I met up with my buddy Alec, and he told me about the thesis for a class presentation he was working on. Before I proceed, I have to tell you that Alec is absolutely obsessed with coffee. Not just drinking it, but literally, everything about it. Different co-ops, different roast styles, different prep methods, and he can make a mean latte with a perfect tulip in the foam.

Either way, he told me of a presentation at the 2012 Nordic Barista Cup (yes, it exists) by a man named Doug Zell, of Intelligentsia Coffee, on “Coffee Bars and the Evolution of Hospitality.” The premise is that way back when, the idea was that “the customer is always right.” Of course we all like to think that, but Doug had a different idea.

Doug’s idea is that customers should be treated like pets. Not in a derogatory sense but in the sense that there has to be the fostering of a relationship. Picture this: you come home, Fido meets you at the door, tail wagging. You greet him, petting him, telling him he’s a good boy. You reinforce healthy relationship habits to maintain that relationship with him. If you don’t, Fido will bite your hand and take a shit on your rug. And nobody wants that.

Take that same idea and apply it to brands, and you have a powerful tool to foster relationships with your audience. Of course customers have some control over the direction of your brand, but for the most part, the brands themselves need to hold the reins. At the same time, however, you don’t want it to get to the point where you have to bat customers on the head with a newspaper for bad behavior and try to reel them back in. You want to create brand loyalty and brand-customer synergy.

Let’s look at a recent example. Chic-fil-A was known as a wholesome brand. They are closed on Sundays, they call you ma’am and sir, and tell you each and every time how much of a pleasure it is to have served you. You come in, they scratch you behind the ears, and you wag your tail (and buy some delicious chicken). All was fine until last year when they donated a large amount of money to organizations that were opposed to gay rights.

That’s the equivalent of dangling a piece of bacon in front of a dog’s nose and then eating it in their face. Cue your dog biting your hand and crapping on your rug. At this point, Chic-fil-A tried to sweep the crap under the rug instead of clean it up outright.

Essentially, Doug was right. Customers not only expect an enjoyable experience when interacting with your brand, they also expect consistency. Again, your dog has no sense of time and is overly excited to see you whether it’s five minutes or five hours. We need to treat them as we would treat our furry companions, with warm respect. It only strengthens relationships and fosters brand loyalty. The customer might not always be right, but if you treat them wrong, you could end up in the dog house.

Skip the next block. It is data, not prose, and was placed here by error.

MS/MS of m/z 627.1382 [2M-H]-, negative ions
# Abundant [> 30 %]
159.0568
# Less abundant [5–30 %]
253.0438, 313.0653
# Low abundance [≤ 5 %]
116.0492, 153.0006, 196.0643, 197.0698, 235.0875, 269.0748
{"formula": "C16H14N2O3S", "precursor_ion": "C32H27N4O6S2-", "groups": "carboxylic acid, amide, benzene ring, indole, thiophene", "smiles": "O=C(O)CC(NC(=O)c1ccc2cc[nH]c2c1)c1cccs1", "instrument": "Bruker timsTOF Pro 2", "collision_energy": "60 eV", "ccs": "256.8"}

It’s a bit lengthy, but here is Doug’s 45 minute presentation.

Last month, Facebook’s Mark Zuckerberg mentioned in an interview that the social media giant was looking to develop a search engine.

Zuckerberg believes that, with the use of internet bots, he can create a search engine unlike Google (or its estranged second cousin twice removed on its mother’s father’s aunt’s side, Bing). To emulate Google’s success, Facebook would have to invest a hearty amount, and their data warehouses are a different kind of data than that found through Google searches.

Facebook users talk about movies, music, products and vacations. Essentially, the Facebook search engine could simply become a massive consumer database. The company’s social scientists are hunting for insights about human behavior. What they find could give Facebook new ways to cash in on our data—and remake our view of society.

The problem with this is obviously security and privacy. Facebook has been slapped on the wrist quite a few times for privacy issues, but this intense data mining will definitely have to be scrutinized. Now of course, President Obama’s administration unveiled it’s “Privacy Bill of Rights” which calls for giving people more control over what companies do with personal information. Some even believe that Facebook, as the world’s largest social media site, should be subjected to specific consumer protection regulations.

While the world of commerce and information gathering continues to expand rapidly, we need to take a look at what is acceptable and not acceptable information gathered on people. But where do we draw the line on what is acceptable? Age? Gender? These are basic information, but to some it’s still too much. Salary? Spending habits? It’s a matter of how we feel individually that defines what goes too far.

Some people are smart about it while others aren’t. What gets posted online is going to be there forever. We need to be careful, just as much as Facebook does, as to what information we give out, although Facebook does a good job of burying privacy settings deeper and deeper with each new reformatting.

As everyone knows, Mayor Bloomberg of New York City has been fighting hard for the ban of sugary drinks over 16 oz. in an effort to curb obesity. He is still keeping his firm stance and has recently received support from the NYC Health Panel who has stepped up to back his ban on super-sized sodas.